The 2017 Toyota Prius

Bold and Gold – Economy redesigned


Since the invention of the petrol engine in the early 20th century, the looming instability of worldwide carbon levels and the amount of greenhouse gases our industrialized selves have dauntlessly spewed into the atmosphere have, not for a moment since its inauguration, stopped to smell the roses as they say.

Airborne poison levels have been on the climb since the start of the wheeled revolution and it has had its ill effects on most of the sentient and non-sentient earth. Effects that have been growing unhindered. That was until 1997. That is, the year when the very first mass-produced hybrid vehicle made its debut: The Toyota Prius. The introduction of this hybrid technology to the masses has sparked a change in a global motoring mindset.

Since then, the hybrid vehicle market has grown into the industrial competitor it is today with over a hundred models of hybrid vehicles across 20 different vehicle manufacturers that range from buses to passenger coupes to performance vehicles such as Ferrari’s and Porsche’s. Indeed the auto market has changed since the introduction of the first mass production hybrid, the Toyota Prius.

With its incomparably significant history laid out, the Toyota Prius hasn’t looked back either in its quest to save the environment one liter at a time. Through its 20 years of service, it has gone through four generations of evolution and countless technological developments; all of which aimed at making the world a better place. Exemplified to infinity and beyond by the recently launched Prius PHV (Plug-in Hybrid Vehicle) in Japan.

Economic Performance:
No looking back
From the 4-door sedan Prius of the 1997 to the 5-door hatch of the Prius PHV, the list of improvements and innovations in on-board technology and fuel economy, as well as aesthetic and riding comfort, will not be the shortest of lists. Boasting a very much improved, all-important EV mode range of up to 68.2 kilometers, more than double than that of its predecessor. Not to mention a reported fuel efficiency of 37.2 kilometers per liter after the battery has been depleted. That means running purely on petrol, it would go toe-to-toe with the most fuel-efficient vehicles out in the market today (Don’t forget that this Prius is designed to sit five comfortably!). This is made possible by the use of a large-capacity, lithium-ion battery, combined with efficiency improvements in the plug-in hybrid system this also allows the maximum EV mode speed to reach 135 kph, which is not by any standard, a slow drive.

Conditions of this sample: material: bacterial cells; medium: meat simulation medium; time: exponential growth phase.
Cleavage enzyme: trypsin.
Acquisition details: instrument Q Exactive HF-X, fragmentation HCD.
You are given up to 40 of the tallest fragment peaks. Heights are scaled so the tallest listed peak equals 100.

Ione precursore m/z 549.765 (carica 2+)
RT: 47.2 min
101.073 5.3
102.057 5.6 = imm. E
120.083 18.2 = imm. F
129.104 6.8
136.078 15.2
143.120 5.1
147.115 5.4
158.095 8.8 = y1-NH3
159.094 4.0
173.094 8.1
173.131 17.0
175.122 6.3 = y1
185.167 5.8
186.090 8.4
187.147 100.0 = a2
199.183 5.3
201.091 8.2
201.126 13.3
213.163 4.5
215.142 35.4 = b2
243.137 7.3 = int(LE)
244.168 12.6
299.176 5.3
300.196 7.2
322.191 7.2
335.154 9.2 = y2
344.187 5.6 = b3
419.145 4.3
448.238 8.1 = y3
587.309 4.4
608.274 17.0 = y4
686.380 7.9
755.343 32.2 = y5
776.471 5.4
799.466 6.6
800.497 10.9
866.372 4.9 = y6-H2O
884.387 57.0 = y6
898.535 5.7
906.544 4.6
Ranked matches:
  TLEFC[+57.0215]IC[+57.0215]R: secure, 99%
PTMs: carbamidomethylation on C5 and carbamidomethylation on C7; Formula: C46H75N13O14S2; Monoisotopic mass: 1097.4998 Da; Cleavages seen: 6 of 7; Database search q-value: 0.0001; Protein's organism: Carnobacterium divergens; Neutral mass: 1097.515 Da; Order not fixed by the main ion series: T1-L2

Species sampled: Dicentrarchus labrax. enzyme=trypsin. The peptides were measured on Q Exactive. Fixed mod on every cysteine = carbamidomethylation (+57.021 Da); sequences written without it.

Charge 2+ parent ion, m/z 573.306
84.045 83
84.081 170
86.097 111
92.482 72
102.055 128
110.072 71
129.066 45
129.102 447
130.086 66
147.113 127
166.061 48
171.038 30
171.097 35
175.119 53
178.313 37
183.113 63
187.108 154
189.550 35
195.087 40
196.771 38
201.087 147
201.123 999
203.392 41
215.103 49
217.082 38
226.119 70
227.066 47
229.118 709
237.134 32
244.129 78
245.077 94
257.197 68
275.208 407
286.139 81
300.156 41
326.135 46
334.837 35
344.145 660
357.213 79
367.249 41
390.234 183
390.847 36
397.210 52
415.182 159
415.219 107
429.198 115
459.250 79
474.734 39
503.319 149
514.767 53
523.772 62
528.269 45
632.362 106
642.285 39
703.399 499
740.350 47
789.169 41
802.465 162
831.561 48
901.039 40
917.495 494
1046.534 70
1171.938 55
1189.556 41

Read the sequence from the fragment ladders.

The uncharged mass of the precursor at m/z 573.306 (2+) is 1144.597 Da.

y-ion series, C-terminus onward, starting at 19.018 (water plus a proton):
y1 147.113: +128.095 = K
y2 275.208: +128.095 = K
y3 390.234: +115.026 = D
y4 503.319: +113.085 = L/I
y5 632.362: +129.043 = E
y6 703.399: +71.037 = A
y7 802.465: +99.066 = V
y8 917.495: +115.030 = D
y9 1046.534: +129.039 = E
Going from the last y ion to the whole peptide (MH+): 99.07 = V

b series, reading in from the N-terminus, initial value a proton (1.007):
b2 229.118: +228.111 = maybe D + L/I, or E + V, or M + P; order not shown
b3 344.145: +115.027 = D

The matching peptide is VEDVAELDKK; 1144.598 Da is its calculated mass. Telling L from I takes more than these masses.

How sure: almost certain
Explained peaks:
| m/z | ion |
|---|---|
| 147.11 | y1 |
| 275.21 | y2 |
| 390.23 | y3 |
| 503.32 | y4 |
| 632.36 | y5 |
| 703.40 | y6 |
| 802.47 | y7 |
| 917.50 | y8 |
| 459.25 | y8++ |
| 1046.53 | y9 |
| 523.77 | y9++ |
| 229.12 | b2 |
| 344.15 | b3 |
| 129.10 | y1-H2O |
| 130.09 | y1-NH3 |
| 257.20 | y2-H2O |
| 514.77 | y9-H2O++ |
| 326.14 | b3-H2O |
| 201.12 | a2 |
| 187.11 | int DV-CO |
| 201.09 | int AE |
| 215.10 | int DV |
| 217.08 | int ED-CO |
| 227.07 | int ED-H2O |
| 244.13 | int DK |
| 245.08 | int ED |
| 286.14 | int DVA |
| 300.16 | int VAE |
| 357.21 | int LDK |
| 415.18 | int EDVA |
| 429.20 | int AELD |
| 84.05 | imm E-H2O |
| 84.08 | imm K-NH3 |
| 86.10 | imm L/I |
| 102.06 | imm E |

The Prius PHV also features a dual motor drive system, using both the electric motor and the generator as the drive force, to achieve powerful acceleration performance. It takes advantage of a dedicated heater for the traction battery and the world’s first automatic air conditioner with a heat pump and gas injection function which helps prevent the engine from coming on during EV mode operation. All of this running in harmony with the 1.8-liter high-efficiency engine that achieves a true hybrid fuel efficiency of 37.2 km/L.